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Southern Historical Society Papers, Volume 18. (ed. Reverend J. William Jones), Southern Historical Society Papers. (search)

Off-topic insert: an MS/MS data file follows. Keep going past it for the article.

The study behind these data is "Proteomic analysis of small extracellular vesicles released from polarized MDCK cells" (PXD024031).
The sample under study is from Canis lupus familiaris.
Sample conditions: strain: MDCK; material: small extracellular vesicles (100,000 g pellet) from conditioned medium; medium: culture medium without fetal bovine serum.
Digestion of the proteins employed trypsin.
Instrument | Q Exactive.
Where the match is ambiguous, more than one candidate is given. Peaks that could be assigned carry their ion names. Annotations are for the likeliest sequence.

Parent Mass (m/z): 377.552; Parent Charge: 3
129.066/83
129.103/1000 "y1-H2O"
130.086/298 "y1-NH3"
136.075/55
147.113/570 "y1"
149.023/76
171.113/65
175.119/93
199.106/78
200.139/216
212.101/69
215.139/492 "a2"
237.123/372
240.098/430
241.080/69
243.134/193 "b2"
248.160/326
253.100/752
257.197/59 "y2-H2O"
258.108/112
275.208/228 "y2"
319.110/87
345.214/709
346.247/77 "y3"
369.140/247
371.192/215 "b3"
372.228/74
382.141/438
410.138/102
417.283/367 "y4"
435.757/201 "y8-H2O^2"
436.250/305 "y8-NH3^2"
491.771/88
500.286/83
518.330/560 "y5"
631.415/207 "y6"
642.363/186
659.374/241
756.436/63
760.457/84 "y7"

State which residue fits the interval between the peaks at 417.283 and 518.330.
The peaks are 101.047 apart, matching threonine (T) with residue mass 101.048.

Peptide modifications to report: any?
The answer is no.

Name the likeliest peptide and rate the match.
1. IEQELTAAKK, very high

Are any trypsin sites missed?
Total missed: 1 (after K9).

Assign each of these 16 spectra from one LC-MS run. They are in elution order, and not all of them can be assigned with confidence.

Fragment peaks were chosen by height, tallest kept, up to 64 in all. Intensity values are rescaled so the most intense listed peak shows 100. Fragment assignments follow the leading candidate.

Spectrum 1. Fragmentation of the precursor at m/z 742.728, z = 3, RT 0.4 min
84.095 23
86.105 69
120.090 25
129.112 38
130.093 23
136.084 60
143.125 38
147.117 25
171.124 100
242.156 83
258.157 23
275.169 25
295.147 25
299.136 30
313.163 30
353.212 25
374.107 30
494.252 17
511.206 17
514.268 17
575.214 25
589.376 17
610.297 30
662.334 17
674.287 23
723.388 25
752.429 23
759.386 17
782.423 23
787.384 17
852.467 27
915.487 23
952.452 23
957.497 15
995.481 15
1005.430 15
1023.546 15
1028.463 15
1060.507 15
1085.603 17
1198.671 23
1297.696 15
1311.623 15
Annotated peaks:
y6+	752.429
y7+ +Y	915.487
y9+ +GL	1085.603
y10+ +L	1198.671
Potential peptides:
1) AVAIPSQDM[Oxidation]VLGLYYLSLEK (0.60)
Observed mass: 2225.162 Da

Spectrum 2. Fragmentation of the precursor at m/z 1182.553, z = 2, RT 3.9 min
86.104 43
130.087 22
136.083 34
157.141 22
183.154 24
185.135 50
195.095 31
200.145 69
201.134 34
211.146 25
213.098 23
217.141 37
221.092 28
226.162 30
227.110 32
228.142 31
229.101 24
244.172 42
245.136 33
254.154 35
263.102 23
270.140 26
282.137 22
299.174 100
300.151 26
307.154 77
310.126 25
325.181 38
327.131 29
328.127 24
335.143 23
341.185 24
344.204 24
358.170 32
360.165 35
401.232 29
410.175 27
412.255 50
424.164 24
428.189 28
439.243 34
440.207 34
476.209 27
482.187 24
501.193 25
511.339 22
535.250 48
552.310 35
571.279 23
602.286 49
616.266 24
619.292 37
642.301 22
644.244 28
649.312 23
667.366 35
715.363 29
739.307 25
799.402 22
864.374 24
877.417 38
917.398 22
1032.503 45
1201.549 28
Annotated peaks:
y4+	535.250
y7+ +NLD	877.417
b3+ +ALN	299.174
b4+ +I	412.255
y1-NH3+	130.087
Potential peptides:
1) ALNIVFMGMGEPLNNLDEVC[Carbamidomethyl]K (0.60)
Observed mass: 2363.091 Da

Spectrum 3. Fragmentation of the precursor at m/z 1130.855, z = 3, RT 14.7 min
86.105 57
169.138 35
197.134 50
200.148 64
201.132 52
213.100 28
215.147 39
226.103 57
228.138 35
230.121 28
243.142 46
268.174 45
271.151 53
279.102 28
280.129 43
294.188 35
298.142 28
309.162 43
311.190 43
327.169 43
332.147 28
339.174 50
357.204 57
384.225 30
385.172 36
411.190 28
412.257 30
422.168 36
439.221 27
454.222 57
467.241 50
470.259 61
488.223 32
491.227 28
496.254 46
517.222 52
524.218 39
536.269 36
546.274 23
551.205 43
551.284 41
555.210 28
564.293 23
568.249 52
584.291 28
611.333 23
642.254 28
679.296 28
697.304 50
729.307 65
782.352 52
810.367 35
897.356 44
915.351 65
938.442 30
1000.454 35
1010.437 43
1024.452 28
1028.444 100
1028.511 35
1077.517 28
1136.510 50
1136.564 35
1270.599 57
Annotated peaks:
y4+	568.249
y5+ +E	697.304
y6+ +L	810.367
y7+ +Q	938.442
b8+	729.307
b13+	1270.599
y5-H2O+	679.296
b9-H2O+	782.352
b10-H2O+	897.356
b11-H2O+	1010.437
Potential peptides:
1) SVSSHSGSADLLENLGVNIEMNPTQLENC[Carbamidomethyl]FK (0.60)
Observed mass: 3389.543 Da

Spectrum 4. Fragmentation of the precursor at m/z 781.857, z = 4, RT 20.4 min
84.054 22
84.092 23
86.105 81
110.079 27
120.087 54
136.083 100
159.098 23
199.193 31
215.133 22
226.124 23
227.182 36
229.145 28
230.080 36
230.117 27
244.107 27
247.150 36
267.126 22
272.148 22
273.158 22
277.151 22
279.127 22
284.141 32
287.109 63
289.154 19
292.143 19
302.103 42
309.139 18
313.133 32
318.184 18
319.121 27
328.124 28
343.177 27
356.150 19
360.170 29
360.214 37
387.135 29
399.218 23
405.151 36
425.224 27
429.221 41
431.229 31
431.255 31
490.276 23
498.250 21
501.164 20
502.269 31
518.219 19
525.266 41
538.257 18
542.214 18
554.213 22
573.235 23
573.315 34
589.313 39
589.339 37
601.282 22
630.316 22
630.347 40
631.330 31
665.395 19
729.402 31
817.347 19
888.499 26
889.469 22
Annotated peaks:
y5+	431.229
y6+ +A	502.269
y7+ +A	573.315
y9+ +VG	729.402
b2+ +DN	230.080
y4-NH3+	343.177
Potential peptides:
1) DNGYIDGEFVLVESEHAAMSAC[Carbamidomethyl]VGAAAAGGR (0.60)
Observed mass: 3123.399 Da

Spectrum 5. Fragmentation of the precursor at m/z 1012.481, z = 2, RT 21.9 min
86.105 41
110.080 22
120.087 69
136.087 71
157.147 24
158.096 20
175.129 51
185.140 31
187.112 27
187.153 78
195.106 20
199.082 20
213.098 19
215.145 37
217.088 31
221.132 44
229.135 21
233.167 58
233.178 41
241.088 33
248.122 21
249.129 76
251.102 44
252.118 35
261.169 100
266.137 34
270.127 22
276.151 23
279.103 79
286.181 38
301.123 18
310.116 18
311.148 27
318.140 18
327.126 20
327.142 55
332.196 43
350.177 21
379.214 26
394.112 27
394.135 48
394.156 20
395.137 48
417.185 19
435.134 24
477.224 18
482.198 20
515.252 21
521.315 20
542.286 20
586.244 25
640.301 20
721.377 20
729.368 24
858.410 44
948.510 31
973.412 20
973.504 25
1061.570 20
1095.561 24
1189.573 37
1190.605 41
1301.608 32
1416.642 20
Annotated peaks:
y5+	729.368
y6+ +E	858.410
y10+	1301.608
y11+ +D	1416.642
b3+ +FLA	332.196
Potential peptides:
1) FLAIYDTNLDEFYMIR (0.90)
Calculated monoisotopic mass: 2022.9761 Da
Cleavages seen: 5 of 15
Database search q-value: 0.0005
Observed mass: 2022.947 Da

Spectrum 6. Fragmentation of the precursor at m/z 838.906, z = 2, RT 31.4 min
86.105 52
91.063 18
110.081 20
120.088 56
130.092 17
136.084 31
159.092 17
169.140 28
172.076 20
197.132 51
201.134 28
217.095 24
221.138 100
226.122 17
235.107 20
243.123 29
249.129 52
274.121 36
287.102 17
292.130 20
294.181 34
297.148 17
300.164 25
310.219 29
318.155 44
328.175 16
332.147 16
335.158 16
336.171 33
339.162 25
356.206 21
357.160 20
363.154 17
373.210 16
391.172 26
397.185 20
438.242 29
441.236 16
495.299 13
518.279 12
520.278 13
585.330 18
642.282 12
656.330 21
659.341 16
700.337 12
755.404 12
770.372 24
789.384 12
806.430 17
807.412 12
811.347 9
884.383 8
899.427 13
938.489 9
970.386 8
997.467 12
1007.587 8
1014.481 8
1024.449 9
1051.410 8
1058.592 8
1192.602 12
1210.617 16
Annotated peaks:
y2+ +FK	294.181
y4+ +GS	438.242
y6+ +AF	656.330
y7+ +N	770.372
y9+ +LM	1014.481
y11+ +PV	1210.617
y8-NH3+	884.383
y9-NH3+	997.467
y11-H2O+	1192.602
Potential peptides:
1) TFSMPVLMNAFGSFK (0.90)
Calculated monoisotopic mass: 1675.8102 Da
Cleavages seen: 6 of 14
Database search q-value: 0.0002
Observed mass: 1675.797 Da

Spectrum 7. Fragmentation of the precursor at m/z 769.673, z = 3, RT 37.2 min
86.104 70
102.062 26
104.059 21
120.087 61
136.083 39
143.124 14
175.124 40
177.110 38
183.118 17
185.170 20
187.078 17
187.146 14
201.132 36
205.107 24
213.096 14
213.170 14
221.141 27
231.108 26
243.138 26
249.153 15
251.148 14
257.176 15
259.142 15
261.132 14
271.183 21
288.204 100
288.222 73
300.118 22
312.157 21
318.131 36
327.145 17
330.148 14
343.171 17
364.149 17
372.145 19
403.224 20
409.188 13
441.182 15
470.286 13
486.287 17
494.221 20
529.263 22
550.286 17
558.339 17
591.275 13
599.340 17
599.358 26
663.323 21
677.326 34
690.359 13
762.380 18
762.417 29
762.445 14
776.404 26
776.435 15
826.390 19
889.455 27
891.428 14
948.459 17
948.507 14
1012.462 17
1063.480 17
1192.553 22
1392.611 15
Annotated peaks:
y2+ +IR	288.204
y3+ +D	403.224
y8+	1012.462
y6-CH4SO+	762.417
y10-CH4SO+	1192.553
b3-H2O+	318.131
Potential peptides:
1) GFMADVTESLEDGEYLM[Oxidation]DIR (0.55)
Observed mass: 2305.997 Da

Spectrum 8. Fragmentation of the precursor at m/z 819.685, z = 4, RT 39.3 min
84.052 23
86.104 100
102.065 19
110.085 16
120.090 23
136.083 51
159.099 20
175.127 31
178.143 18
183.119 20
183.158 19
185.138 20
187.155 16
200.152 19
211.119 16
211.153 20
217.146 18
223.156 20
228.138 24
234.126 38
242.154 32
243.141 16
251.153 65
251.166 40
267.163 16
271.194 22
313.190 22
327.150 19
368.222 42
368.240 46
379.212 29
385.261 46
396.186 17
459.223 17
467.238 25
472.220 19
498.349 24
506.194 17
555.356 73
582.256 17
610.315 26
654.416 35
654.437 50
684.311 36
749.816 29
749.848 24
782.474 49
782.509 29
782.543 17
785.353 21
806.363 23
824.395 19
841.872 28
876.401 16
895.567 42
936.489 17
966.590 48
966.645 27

nse application to his books. When he had regained his health and strength, he eagerly commenced the study of law in the office of that great lawyer and matchless orator, the Hon. John J. Crittenden. At twenty-seven years of age he was admitted to the bar, and immediately commenced the practice of his profession in the town of Versailles, in the county of Woodford. In 1829 he again visited Virginia, in order to attend the debates of the convention then sitting in the city of Richmond. Madison, Monroe, Chief Justice Marshall, Randolph, Leigh, Johnson, Tazwell, and a host of others of almost equal renown, all were there. For five months he listened to them with tireless attention, heard all the debates, noted the methods of conducting deliberative assemblies, and gathered many a lesson of statesmanship which served him in good stead when he came himself to play a part upon a similar arena. He often said afterwards that it was the best school he had ever attended. In Febuary,